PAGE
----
Draft Small Components
There’s a nearly universal joke in the world of software development:
“I was looking through some of the worst code I had ever seen, so bad that it made me question how anyone could have written code that awful. Then, I checked who wrote it and saw that it was me.”
It’s stuck around because it reflects an unavoidable truth that every developer encounters; in an effort to constantly deliver new features on tight timeframes, code is written, hopefully tested, then promptly forgotten until it needs to be extended.
The best practice for any kind of development is to spend a bit of time ensuring that code is written from the perspective of extensibility, to minimize the amount of time that has to be spent relearning code when it needs to be changed. The secondary goal of any code that is written (after accomplishing the actual business requirements of that component) would be to be immediately comprehensible by any reader, be that a new developer or the original author returning to that code after a month or two away. The longer a developer needs to spend parsing a chunk of code, after all, the easier it is to reach a flawed understanding of its meaning, and confusion leads to frustration, mistakes, and stress for the developer, product owner, and the client.
There is a lot of debate over what makes code easier to understand on face value, to the point where entire books on coding principles have been written, detailing specific rules on structure and naming conventions that help improve readability. More so than any specific rule, however, there’s a broad axiom that seems to cover the intent of all of these principles: keep your code small.
Small code, in this case, means that individual components and files should be limited in their literal length, as well as their intent. By keeping the actual length as small as possible, we are forced to limit the amount of different responsibilities that a single element within a program is required to handle. This ensures that this particular element is isolated, allowing the code itself to cleanly describe its own function without other unrelated functionality concealing itself.
It’s nigh impossible to keep code small when a number of responsibilities are grouped in a single piece of code. It’s very easy for a developer not to notice that a particular component is handling multiple unrelated purposes, and for changes to introduce defects in unrelated features. These defects may not even be caught by the developer as they test their new work, since they wouldn’t intuitively realize that they were making changes to anything other than their area of focus. Even if the new defects are caught before they’re encountered by users, the developer spends extra time working on functionality that is unrelated to the actual changes they intend to make. By spending additional time to ensure that functionality of components is isolated when it is new, each time the code is altered later, time is saved and confusion is prevented.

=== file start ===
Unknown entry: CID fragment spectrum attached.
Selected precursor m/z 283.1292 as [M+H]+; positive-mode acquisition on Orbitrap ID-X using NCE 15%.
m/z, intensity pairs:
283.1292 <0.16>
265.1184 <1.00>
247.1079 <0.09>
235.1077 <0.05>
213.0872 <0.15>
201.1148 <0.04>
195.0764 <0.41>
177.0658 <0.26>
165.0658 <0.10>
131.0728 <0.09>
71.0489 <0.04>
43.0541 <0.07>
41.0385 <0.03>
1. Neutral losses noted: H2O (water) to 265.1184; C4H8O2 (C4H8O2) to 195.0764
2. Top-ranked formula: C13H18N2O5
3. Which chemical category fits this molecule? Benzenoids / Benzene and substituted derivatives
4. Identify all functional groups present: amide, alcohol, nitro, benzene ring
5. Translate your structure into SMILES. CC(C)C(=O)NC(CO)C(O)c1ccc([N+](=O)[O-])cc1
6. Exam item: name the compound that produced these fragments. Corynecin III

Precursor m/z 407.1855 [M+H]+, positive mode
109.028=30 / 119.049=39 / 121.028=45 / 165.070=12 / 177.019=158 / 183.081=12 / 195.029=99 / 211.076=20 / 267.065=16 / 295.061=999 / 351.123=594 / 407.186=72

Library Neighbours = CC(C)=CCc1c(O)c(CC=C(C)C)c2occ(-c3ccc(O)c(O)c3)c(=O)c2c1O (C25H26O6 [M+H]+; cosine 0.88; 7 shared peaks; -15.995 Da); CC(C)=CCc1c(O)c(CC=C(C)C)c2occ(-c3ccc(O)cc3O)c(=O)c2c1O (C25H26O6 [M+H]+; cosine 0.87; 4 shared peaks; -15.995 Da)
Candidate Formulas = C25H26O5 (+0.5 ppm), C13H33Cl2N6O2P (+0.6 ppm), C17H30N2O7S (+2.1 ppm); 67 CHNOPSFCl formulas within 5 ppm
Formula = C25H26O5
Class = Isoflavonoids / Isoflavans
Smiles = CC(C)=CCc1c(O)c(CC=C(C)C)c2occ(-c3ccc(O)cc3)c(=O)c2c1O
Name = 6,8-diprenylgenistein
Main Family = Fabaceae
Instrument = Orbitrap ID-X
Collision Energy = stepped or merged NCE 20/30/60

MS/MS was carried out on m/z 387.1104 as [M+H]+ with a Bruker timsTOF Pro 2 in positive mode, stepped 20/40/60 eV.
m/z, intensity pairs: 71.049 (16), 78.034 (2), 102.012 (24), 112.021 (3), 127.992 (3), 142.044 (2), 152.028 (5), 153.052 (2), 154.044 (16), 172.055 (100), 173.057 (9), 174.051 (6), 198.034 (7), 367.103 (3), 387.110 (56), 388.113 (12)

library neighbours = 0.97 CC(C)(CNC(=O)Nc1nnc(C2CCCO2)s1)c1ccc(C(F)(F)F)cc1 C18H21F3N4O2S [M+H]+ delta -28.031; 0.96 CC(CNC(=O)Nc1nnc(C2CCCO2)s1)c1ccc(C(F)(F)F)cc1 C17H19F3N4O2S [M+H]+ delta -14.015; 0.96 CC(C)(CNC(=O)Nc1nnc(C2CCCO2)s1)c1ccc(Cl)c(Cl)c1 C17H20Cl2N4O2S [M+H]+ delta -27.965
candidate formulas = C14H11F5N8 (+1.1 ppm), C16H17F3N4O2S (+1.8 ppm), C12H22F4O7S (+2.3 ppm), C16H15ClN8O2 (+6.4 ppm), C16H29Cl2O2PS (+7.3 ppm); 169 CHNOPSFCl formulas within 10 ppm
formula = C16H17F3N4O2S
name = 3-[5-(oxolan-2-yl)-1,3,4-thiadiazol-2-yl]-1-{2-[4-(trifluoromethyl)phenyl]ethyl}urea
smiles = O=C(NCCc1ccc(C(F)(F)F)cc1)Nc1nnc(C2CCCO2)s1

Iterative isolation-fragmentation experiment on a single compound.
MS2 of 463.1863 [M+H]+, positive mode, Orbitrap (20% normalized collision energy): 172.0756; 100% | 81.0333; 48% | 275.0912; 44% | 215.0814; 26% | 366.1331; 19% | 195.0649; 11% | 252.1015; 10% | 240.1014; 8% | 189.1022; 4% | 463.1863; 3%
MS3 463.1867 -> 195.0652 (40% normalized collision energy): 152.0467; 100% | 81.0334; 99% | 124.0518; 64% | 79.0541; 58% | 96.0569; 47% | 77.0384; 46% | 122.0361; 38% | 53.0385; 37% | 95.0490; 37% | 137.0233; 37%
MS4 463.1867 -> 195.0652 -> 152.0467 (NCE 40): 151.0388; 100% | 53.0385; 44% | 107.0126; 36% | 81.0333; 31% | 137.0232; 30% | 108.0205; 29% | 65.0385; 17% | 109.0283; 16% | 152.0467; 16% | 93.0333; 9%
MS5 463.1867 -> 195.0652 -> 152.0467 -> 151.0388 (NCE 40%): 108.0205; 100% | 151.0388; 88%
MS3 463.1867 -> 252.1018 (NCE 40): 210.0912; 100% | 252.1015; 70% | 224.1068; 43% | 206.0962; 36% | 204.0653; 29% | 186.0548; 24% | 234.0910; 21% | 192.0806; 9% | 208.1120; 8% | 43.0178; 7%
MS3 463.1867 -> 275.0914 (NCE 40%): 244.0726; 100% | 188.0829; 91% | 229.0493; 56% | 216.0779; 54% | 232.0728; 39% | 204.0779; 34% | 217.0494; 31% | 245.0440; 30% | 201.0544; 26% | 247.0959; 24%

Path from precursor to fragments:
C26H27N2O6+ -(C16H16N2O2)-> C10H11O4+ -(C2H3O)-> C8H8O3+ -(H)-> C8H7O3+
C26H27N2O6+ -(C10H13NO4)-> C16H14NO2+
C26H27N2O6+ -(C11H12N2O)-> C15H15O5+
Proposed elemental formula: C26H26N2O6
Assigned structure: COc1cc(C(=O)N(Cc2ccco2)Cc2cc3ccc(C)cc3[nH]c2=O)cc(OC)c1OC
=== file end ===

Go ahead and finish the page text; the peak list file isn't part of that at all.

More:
An unintended side effect of large components with grouped functionality is repeated code. Extremely large components tend to render the same component or perform the same function several times, and the nature of web development is that it is often easier, in the moment, to simply reimplement a code fragment again instead of walking through the boilerplate required to extract that functionality. This almost ensures code drift will occur; each time the component is updated in one place, every usage must be updated. Even for the initial developer, who knows that an update should affect multiple parts of the code, it’s all too easy to miss spots. By extracting these objects and bits of functionality early, you ensure that any changes are applied in all usages, and you encourage other co-developers to reuse that same bit of code when a similar solution is required. This also naturally discourages components from becoming too broad over time, as these small, single function components can’t be given a large number of one-off exceptions to their functionality without adversely affecting a large number of usages across the program.
One seemingly minor advantage of small components comes in the form of naming. Naming code is a often discussed topic, usually with the punchline that “naming variables/components is the hardest thing a developer has to do.” The reality is that it’s hard to give indicative names to code when it’s trying to be multiple things. A single, obvious responsibility lends itself to a long, but descriptive and immediately informative name. The broader a component’s responsibilities, the more likely it is to have a name like the infamous “data manager”, which tells the reader literally nothing and requires a further dive into the code to even begin to understand what it might do.
Broadly speaking, the focus on small components forces the developer to consider what they are writing from the perspective of the future. By ensuring that the code can be quickly understood and easily reused, the developer allows it to be extended and altered by other developers who won’t have the benefit of knowing the mindset it was written in. It’s certainly less natural, since developers are often in the mindset of making “quick fixes,” where they aim to change as little code as possible, and this is often brought about by large components filled with many responsibilities. Rather than encouraging making safe changes, developers should want to make good changes that last.